High speed rail in the U.S.

I didn’t get a toy train like the other kids. I got a toy subway instead. You couldn’t see anything, but every now and then you’d hear this rumbling noise go by.
~Steven Wright

Supposedly “they” are trying to bring high speed train travel to the U.S.

And if they do, it’s going to fail.

For one, it’s not ecologically friendly. Trains do not run on hopes, dreams, and unicorn farts. And I highly doubt existing tracks or highways will be torn up in order to place these high speed rail lines. More habitat will be destroyed, degraded, or fragmented.

For two, who’s going to use it? Ooooooo, look a rail line that connects San Antonio to Dallas via Austin! Except that it’s a two hour drive to get to the nearest rail hub (Austin) from my place. It would be faster and probably cheaper to just say “fuck that” and drive straight to DFW.

And if I did take the train to Dallas, how would that go over?

Let’s just assume I live in Austin and that I’m able to take a bus to the rail line. I get to Dallas, and the rail line puts me off in downtown. I want to get to a friend’s apartment (not that said friend lives in this particular apartment anymore, but we’re assuming I live in Austin, so let’s just assume this, too). So I get onto the DART train in downtown Dallas and get off six or seven miles from the apartment. Here’s an interesting conundrum. I could have my friend pick me up, or I could theoretically (with a spare hour or two) walk, or possibly take a bus, provided there is a bus stop within a decent distance of his apartment.

So we’ve got bus fare to train, train fare to Dallas, DART fare to closest station, and theoretical bus fare to closer to the apartment. And the hours this will take, well, I’d probably be better off time-wise and money-wise to just fucking drive to Dallas. Not to mention that I don’t fucking live in Austin, so in order to even reach the rail line I’d have to drive anyway.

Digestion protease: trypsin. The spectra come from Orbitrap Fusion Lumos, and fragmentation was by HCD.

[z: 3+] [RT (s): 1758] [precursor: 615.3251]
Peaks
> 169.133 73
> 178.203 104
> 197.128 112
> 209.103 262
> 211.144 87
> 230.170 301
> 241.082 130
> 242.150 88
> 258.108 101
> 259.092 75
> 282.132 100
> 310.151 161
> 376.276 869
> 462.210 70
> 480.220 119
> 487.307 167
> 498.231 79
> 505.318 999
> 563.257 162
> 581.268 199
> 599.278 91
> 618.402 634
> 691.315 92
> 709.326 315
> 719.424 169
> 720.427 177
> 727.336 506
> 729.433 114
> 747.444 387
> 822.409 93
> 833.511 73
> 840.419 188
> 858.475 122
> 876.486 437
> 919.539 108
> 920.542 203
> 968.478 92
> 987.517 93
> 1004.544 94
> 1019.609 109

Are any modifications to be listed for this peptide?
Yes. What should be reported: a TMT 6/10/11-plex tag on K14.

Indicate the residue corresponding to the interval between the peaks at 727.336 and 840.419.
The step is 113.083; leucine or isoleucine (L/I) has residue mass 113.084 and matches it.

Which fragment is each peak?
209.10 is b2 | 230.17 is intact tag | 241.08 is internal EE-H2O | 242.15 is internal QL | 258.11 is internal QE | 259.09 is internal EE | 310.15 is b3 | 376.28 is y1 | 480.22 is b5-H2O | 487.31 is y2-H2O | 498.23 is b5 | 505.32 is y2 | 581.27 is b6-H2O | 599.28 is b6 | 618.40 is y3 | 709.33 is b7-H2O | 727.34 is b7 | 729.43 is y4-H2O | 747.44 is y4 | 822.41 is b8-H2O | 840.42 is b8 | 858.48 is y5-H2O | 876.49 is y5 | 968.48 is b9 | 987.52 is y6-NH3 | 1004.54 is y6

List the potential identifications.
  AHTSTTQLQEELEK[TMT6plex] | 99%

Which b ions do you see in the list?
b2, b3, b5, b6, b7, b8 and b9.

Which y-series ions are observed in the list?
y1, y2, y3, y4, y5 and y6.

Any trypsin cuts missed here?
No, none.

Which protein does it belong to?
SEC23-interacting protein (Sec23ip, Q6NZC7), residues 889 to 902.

American cities were built for cars, not public transport. Doesn’t mean we shouldn’t use it, but it does need to be taken into account when planning for these types of projects. Maybe if we already had a solid public transport system in place this could help. But this isn’t going to be as popular as they’re hoping. Americans are wedded to their cars, and this country is too big and too spread out. It would take a major overhaul in both public mentality and transportation to make moving people at this scale feasible.

We should be focusing on intra-city transport, not inter-city transport. Once we get intra-city transport working well, we can start linking them. But for now, people are just going to be confused. Yes, I know how to get from bus to train to DART to bus and not get lost. A lot of people don’t. Many people don’t, in fact. Put them in a strange city and tell them to take the bus system and they’ll freak. “I don’t know where the buses are or where they go!”

I have to agree with John Dvorak of No Agenda. This isn’t about moving people. (Dvorak’s excellent rant begins at 70:30.)

In short, if this ever gets off the ground it’s going to be a flop as far as moving people is concerned.

One Response to “High speed rail in the U.S.”

  1. Dargon Says:

    Actually there was a bus stop directly in front of my old apartment. Mind you, the bus only came buy every hour or so.

    In any case, I must agree with you with regards to intra-city transportation before inter-city transportation. I have lived in Dallas a good portion of my life, and only some of the suburbs even have public transit. Mesquite and Arlington, two of the suburbs I have lived in, do not have public transit, and those that do, well, there is quite a wait between buses. Trains are fast, but buses aren’t. And those trains are only useful if you are starting and ending where they are.

    That’s why the places with high speed rail work. Because they have good inter-city transit. They have good, efficient bus routes, train routes, and even cities that are pedestrian and bike friendly. Sadly, as you have said, most US cities are built around the car. There’s a lot of intra-city infrastructure that needs to be built or modified before high-speed rail becomes effective at moving people.

    Then again, as Dvorak said, it ain’t about people.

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